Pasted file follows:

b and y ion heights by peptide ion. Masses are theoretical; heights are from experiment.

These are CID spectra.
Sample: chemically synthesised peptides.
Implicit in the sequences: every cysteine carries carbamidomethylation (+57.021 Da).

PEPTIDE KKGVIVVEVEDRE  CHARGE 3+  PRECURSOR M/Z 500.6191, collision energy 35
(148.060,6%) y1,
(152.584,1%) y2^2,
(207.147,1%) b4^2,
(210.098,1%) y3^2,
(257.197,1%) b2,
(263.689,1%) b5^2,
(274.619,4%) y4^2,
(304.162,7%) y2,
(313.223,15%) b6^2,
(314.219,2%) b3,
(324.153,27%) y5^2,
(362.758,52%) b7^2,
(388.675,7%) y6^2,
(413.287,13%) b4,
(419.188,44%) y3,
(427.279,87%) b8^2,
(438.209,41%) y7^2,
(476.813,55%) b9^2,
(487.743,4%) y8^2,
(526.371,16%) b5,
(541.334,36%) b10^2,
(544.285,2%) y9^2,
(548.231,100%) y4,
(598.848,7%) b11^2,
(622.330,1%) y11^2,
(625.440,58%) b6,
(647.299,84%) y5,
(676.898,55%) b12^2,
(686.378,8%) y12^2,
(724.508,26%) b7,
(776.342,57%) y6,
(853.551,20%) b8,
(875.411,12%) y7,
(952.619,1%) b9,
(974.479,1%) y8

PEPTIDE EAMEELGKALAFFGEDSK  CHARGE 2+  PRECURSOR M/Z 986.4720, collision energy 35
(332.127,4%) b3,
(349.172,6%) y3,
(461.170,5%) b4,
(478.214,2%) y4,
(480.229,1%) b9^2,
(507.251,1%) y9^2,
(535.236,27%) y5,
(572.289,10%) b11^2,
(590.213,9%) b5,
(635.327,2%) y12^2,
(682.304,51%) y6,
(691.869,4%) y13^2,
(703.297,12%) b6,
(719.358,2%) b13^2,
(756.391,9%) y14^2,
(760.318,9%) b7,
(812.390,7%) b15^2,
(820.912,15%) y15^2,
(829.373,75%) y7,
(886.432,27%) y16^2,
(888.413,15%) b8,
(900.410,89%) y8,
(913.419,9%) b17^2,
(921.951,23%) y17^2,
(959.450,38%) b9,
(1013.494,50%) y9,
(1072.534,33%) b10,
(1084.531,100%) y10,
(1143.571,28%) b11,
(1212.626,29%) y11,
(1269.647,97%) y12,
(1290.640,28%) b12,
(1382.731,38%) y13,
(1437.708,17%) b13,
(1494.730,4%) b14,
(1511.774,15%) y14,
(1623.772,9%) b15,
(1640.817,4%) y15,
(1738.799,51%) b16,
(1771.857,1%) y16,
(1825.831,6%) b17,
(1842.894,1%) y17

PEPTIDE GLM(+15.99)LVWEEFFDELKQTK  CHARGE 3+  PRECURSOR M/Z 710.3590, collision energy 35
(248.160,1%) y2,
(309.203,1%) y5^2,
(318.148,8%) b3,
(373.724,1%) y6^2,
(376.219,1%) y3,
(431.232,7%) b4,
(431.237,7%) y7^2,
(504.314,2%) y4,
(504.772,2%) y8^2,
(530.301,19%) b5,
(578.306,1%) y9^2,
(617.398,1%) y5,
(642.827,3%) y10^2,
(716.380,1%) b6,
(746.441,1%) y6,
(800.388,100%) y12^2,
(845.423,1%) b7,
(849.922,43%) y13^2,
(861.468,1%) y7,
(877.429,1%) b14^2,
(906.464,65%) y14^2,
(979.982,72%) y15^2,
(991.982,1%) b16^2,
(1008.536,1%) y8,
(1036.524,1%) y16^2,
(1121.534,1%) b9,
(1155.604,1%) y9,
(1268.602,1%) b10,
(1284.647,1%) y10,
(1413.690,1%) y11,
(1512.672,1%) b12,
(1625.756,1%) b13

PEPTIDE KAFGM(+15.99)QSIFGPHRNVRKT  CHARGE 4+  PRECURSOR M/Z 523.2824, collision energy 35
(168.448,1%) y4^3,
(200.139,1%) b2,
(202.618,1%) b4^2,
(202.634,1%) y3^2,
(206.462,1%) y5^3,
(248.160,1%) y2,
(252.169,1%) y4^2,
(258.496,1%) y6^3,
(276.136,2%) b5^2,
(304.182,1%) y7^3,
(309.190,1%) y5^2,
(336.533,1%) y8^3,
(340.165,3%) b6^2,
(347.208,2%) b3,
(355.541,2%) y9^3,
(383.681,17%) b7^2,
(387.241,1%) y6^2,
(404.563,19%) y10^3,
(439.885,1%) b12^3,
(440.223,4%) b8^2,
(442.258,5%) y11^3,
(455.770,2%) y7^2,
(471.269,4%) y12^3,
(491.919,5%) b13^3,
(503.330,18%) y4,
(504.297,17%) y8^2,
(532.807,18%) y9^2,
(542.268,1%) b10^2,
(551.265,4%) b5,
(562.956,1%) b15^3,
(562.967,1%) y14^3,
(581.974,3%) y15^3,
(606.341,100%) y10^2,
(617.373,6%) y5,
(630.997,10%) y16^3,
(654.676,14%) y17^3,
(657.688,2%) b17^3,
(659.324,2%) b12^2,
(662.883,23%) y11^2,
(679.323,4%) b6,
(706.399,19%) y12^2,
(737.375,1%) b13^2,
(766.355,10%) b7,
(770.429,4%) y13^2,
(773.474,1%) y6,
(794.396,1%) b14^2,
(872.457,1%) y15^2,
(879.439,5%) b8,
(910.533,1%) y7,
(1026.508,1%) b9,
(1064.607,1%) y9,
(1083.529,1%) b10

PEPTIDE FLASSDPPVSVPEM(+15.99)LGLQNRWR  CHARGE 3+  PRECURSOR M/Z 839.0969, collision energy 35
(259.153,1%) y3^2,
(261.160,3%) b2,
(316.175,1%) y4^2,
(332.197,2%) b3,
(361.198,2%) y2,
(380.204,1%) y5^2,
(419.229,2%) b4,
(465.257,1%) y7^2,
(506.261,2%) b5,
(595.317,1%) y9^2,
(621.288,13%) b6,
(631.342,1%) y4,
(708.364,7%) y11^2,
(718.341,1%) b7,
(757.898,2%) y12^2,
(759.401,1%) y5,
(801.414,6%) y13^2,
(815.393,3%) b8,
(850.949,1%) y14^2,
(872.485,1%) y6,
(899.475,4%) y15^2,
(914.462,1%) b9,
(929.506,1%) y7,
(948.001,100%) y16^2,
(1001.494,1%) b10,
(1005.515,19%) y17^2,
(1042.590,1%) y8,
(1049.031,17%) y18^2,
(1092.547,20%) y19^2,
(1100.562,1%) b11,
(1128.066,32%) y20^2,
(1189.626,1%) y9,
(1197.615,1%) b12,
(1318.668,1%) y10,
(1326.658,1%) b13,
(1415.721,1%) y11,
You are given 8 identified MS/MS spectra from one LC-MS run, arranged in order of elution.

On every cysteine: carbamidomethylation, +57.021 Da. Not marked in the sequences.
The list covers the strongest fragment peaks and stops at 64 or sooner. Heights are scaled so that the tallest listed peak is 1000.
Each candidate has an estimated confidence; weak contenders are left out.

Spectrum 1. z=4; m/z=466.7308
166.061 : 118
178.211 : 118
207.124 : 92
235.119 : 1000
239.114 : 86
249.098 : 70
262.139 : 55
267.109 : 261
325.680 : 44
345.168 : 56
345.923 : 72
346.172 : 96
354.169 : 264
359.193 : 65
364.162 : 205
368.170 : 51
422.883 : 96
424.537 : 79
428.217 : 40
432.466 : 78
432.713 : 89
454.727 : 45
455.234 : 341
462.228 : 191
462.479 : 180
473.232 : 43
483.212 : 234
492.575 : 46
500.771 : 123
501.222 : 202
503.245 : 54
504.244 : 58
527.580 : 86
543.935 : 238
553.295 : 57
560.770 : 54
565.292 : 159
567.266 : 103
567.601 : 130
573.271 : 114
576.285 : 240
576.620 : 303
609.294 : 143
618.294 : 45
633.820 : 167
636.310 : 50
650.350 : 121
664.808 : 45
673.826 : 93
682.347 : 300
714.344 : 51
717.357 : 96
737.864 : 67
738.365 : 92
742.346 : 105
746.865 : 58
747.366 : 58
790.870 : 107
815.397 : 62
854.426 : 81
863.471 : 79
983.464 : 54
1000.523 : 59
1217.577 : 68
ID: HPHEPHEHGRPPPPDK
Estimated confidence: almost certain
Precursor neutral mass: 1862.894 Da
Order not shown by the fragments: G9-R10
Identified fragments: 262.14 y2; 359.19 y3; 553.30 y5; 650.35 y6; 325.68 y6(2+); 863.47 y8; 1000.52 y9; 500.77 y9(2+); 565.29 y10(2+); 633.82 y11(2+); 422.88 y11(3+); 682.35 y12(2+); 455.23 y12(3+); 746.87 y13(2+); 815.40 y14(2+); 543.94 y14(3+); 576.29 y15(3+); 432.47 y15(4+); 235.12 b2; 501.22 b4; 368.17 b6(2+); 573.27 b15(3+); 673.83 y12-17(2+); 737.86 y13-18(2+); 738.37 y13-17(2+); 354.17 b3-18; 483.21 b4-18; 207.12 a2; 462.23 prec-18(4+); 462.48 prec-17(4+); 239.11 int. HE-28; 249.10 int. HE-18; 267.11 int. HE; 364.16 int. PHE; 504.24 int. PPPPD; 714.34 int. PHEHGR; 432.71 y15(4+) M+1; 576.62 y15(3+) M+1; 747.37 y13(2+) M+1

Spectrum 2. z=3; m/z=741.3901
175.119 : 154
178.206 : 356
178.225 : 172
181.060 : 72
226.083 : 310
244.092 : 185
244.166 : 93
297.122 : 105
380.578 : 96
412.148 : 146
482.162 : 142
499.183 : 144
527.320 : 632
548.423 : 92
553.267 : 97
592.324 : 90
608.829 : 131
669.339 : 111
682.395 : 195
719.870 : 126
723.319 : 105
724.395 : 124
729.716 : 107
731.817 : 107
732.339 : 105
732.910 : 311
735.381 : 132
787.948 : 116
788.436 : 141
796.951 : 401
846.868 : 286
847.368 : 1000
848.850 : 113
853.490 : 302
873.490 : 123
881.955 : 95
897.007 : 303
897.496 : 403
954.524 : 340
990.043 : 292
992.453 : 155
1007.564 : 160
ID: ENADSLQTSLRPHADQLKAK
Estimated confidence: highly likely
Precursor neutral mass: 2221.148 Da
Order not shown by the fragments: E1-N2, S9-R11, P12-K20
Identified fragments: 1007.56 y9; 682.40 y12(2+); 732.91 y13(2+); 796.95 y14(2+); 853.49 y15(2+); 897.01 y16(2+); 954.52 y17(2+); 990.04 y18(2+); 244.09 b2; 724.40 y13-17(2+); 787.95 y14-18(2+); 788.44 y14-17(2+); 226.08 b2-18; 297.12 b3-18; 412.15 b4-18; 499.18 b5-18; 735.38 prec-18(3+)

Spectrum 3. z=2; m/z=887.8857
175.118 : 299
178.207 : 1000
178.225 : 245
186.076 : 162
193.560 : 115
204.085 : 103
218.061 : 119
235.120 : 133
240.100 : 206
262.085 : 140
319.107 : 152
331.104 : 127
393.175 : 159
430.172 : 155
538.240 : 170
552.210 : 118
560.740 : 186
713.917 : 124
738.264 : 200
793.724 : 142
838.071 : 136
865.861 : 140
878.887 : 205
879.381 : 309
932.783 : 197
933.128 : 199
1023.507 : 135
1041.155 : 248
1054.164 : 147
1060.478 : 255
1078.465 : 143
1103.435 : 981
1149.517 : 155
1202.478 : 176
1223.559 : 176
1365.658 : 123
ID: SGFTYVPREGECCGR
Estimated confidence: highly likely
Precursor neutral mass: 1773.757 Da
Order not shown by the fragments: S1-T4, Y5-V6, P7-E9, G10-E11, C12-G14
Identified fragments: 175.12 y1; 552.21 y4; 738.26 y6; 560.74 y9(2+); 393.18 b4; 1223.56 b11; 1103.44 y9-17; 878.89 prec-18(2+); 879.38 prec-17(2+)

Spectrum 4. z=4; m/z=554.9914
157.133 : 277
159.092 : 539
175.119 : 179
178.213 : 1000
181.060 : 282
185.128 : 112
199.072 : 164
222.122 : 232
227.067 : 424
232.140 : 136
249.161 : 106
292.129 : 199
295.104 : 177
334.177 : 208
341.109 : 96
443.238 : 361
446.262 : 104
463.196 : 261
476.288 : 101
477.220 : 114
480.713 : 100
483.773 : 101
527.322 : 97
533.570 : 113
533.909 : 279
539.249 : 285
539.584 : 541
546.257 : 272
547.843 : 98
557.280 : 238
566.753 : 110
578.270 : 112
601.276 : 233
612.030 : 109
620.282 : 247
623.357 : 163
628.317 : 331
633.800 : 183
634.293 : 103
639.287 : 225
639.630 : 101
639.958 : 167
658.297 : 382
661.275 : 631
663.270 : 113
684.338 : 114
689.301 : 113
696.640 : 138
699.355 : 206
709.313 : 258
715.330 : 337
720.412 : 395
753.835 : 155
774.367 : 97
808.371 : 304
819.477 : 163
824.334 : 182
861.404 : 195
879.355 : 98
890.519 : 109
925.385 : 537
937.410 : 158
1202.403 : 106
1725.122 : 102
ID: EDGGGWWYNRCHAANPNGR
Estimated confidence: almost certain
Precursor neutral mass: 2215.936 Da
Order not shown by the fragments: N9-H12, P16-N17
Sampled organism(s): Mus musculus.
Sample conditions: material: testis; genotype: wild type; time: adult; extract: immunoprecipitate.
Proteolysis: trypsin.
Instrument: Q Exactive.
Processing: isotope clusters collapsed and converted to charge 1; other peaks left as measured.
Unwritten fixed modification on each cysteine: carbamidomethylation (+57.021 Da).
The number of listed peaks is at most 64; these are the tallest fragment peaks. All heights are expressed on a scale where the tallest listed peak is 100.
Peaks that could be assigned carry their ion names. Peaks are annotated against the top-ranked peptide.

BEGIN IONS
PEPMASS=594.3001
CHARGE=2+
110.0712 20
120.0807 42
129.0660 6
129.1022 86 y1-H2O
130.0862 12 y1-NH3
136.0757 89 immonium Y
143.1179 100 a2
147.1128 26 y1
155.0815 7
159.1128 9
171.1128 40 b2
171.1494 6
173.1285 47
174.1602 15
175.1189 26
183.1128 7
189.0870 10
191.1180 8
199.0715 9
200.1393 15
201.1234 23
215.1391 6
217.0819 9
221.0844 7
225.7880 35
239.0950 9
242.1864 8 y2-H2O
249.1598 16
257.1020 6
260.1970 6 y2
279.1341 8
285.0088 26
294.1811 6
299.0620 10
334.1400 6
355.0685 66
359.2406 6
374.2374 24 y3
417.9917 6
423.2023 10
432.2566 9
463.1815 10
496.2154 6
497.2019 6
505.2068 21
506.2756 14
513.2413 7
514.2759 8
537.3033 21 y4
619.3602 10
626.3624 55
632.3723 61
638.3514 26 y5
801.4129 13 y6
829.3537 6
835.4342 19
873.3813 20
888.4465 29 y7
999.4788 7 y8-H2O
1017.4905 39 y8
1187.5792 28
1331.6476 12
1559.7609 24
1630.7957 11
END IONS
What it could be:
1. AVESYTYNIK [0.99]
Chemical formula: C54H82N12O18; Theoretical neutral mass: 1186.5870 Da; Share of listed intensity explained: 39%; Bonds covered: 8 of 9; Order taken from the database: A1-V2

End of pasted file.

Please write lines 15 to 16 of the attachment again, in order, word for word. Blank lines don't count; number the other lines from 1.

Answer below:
(314.219,2%) b3,
(324.153,27%) y5^2,